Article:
I’m Dave Loebsack and I approved this message because it’s time to do what’s right. [Loebsack speaks directly into the camera with farm buildings in background; DAVE LOEBSACK FOR CONGRESS BALANCE THE BUDGET THE RIGHT WAY on screen; shifts to footage of Loebsack walking and talking with a farmer, farm buildings in background; same words on screen]
This is a good example of a commercial that’s positive in look and feel, but has a negative undercurrent. When you talk about balancing the budget “the right way” by “protecting Medicare,” you’re implying that the other guy would balance it the wrong way, by gutting Medicare. Loebsack has voted for a balanced budget amendment to the U.S. constitution but voted against the Paul Ryan budget proposal in April 2011, which would turn Medicare into a voucher-based program to purchase private insurance for middle-aged Americans.
Social Security and Medicare are sure to be major themes of Loebsack’s campaign going forward. His campaign has repeatedly linked Republican candidate John Archer to Paul Ryan’s budget, as in this September 11 press release:
John Archer: No Changes Needed to Ryan Budget
Iowa City, IA – Dave Loebsack’s campaign released the following statement today after John Archer said there is nothing he would change to the Ryan Budget. When asked if he had any specific changes that he would make to the Ryan Budget, Archer replied, “not at this time.”
“It is interesting that Mr. Archer says he can’t think of any changes he would make to the Ryan Budget when in the sentence before he said the Medicare cuts it includes were only a ‘first step.’ If dismantling Medicare is only a first step, then how far does Mr. Archer want the cuts to go? It sounds like he knows exactly what changes he wants to make, but doesn’t want to tell the people of Iowa, because he knows they can’t afford them.
“Iowans deserve a Congressman who knows we can’t afford to pull the rug out from seniors by ending Medicare as we know it and turning it into what Archer himself admitted is a ‘voucher’ program. Dave will stand up for seniors and fight to make sure they have a guaranteed benefit they can count on when they need it,” said Brian Fritsch, Loebsack Campaign Manager.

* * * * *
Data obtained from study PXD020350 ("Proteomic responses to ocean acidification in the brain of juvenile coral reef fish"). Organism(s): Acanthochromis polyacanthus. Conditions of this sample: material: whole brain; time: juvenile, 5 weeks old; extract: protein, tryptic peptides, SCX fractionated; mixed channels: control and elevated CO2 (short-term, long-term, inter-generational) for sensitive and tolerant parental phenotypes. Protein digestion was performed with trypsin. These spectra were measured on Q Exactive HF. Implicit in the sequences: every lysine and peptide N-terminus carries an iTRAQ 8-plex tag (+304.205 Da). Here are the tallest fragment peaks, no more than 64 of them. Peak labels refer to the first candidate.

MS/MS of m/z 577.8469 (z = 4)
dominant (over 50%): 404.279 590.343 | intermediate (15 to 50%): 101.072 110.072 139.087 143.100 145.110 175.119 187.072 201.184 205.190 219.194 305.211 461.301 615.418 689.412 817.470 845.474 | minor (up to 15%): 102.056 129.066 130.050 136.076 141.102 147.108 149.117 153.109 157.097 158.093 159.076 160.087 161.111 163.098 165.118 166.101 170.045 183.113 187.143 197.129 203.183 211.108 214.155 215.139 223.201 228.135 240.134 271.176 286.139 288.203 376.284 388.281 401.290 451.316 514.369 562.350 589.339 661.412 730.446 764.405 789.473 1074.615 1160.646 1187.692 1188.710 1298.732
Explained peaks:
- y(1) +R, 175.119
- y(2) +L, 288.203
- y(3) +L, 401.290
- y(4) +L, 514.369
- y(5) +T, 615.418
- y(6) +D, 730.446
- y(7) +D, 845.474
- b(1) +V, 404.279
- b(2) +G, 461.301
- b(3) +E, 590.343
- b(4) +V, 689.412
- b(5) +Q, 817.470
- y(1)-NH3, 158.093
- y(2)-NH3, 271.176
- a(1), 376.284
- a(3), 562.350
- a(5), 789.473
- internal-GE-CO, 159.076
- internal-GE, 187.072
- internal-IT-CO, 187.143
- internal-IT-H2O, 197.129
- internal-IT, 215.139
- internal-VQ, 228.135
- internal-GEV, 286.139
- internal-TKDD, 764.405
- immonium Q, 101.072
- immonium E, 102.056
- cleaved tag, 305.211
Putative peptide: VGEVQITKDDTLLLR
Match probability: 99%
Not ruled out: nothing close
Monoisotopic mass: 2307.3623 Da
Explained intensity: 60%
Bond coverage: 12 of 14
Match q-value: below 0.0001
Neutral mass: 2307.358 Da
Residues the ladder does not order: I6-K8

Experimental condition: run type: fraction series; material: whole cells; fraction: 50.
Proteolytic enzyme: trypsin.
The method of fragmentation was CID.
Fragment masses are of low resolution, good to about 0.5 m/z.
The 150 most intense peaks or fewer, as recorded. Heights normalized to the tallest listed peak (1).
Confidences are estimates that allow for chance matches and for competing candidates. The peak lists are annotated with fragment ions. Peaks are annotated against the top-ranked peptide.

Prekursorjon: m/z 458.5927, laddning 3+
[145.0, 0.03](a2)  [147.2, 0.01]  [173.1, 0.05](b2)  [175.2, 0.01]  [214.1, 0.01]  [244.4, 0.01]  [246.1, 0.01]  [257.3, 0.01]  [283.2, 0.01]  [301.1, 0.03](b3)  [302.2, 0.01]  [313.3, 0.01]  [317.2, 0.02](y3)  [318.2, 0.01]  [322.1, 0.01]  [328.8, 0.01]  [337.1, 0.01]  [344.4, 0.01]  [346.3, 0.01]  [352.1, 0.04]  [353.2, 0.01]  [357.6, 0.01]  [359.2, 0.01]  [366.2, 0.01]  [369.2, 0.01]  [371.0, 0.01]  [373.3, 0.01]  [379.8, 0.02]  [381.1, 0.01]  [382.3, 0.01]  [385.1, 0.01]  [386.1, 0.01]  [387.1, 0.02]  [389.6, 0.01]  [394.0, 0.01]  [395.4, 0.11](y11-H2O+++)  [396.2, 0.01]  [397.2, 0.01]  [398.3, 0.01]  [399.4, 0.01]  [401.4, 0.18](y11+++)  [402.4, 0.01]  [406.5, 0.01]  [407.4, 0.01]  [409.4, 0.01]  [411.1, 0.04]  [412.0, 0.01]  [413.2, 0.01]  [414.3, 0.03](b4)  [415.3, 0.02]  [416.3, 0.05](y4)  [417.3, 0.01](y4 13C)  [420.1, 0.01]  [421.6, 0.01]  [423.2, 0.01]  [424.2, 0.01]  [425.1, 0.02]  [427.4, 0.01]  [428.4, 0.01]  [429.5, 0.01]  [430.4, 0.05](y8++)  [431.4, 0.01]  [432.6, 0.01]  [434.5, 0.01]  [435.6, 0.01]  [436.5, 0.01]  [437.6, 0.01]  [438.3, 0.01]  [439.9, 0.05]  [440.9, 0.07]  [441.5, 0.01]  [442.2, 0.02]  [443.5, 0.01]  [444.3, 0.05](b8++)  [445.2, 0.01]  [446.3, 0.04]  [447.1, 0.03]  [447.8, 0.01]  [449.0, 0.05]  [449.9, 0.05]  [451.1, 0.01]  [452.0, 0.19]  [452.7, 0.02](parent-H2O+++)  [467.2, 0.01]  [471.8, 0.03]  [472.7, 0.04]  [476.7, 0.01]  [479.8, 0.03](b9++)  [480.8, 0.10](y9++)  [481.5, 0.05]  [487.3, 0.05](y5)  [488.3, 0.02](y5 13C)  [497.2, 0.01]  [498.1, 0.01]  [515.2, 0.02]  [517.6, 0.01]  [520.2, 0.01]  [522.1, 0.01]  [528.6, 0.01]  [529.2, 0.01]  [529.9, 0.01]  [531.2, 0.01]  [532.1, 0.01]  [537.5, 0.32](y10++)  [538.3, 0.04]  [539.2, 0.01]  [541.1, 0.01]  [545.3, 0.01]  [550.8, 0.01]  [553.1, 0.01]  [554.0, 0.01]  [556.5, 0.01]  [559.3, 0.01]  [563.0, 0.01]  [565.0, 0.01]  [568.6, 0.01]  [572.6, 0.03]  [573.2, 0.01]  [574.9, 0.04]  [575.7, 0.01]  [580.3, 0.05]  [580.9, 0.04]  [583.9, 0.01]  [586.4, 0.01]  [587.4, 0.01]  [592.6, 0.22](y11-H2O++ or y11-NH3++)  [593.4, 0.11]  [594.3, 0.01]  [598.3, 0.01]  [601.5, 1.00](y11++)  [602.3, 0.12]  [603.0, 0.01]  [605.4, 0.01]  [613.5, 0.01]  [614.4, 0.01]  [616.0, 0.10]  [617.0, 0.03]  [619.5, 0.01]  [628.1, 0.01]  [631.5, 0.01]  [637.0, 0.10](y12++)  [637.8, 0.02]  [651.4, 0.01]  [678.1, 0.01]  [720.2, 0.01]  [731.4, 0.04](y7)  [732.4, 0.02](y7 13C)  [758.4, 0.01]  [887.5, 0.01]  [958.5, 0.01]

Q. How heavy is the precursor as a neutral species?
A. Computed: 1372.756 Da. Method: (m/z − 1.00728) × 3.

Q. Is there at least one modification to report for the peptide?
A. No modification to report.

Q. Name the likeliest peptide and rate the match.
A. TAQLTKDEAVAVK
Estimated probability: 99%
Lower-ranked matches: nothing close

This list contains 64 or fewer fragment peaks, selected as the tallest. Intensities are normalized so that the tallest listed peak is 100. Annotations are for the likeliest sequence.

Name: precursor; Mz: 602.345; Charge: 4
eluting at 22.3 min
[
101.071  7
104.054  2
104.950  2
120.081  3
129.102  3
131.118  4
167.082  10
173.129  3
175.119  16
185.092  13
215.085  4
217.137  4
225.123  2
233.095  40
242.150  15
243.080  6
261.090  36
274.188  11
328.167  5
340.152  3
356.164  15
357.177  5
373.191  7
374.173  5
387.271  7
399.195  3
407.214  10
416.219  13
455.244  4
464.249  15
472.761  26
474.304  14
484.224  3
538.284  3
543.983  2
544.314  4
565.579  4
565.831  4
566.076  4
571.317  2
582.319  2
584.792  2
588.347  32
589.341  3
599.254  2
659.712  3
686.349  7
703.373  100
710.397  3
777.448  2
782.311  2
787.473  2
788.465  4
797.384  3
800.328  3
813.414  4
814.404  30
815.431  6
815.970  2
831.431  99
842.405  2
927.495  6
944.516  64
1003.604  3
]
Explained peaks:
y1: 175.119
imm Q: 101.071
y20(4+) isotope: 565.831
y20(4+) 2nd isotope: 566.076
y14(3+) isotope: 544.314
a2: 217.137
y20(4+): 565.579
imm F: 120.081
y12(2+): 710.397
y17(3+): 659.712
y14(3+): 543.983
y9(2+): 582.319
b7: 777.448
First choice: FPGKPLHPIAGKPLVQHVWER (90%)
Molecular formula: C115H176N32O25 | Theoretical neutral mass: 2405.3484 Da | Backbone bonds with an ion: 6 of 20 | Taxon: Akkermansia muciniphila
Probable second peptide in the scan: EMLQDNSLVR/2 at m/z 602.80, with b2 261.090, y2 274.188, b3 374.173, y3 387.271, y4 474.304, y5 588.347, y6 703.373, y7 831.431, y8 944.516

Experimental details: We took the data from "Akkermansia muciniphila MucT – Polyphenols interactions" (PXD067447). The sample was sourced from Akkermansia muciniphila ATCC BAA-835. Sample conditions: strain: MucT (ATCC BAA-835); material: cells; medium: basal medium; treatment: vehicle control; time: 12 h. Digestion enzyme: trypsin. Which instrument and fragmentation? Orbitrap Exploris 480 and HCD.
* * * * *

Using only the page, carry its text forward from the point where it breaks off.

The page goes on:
Earlier this week, Loebsack promised to protect Social Security as long as he is in Congress and recounted how his grandmother’s Social Security survivor benefits “helped put food on the table for my family” when he was growing up.
The NRCC’s response to Loebsack’s television commercial doesn’t engage the battle on Medicare. Instead, Bozek seized on the opening line about “hard work.”
I guess Alanis Morissette would be happy with Dave Loebsack’s new TV ad that is out today. In the ad Loebsack says, “in Iowa it has always been about working hard,” but Dave’s been hardly working. Loebsack was named the “LEAST EFFECTIVE” member of the Iowa delegation by the Des Moines Register.
Check out what people have said about Loebsack:
* “Dave Loebsack doesn’t rank as high on the effectiveness chart as his six Iowa colleagues in Congress…” (Des Moines Register, May 11, 2012)
* Iowa City Press-Citizen: “It’s hard to say whether Loebsack’s somewhat lackluster performance is typical of a two-term House member, or whether he could (and should) be doing more” (Iowa City Press-Citizen, May 31, 2012)
* Since 2007, none of the bills Loebsack has sponsored have become public law. (Rep. Dave Loebsack, Sponsor Summaries for the 105th-112th Congresses, THOMAS website, Accessed Aug. 8, 2012)
* House Minority Whip Steny Hoyer Makes Excuses for Loebsack Who Was Elected 6 Years Ago: “Loebsack’s newer, so he’s still getting his feet on the ground.” (Des Moines Register, May 11, 2012)
* “A mild manner keeps him in background…” (Des Moines Register, May 11, 2012)
* “Zzzzz……” Loebsack Fell Asleep During ObamaCare Hearing. (Roll Call, 6/25/2009)
Please consider the following quote as you cover Dave Loebsack’s ironic new TV ad.
NRCC COMMENT: “Dave Loebsack is right, Iowans do expect hard work, which is why they will reject the least effective member of the Iowa delegation who despite six years in Congress still hasn’t gotten a single bill signed into law.” – NRCC spokeswoman Andrea Bozek
Any comments on the IA-02 race are welcome in this thread. The latest voter registration numbers show that no-party voters have a plurality in the district, and Democrats outnumber Republicans by about 27,000.
SEPTEMBER 14 UPDATE: Archer’s campaign sent out a fundraising e-mail on September 13 highlighting this passage in an article by Shira Toeplitz for Roll Call.
Republicans are bullish about the 2nd district in southeastern Iowa, where Rep. Dave Loebsack (D) faces a challenge from John Archer (R), a former John Deere attorney. Republicans have reserved $750,000 in airtime to boost Archer, about $165,000 more than the Democratic Congressional Campaign Committee has allocated to the district.
It is a Democratic district, but even Loebsack’s supporters acknowledge the former college professor is not a strong campaigner. He held a massive cash advantage at the end of June, but that lead could be quickly erased if an outside group decides to target the race.
Loebsack’s greatest challenge is the Quad Cities media market, which is mostly new to him under the redraw. A battleground for the presidential candidates, this market has become one of the most expensive in the state, costing as much per point as cities such as St. Louis. Accordingly, Roll Call is changing its race rating from Likely Democratic to Leans Democratic.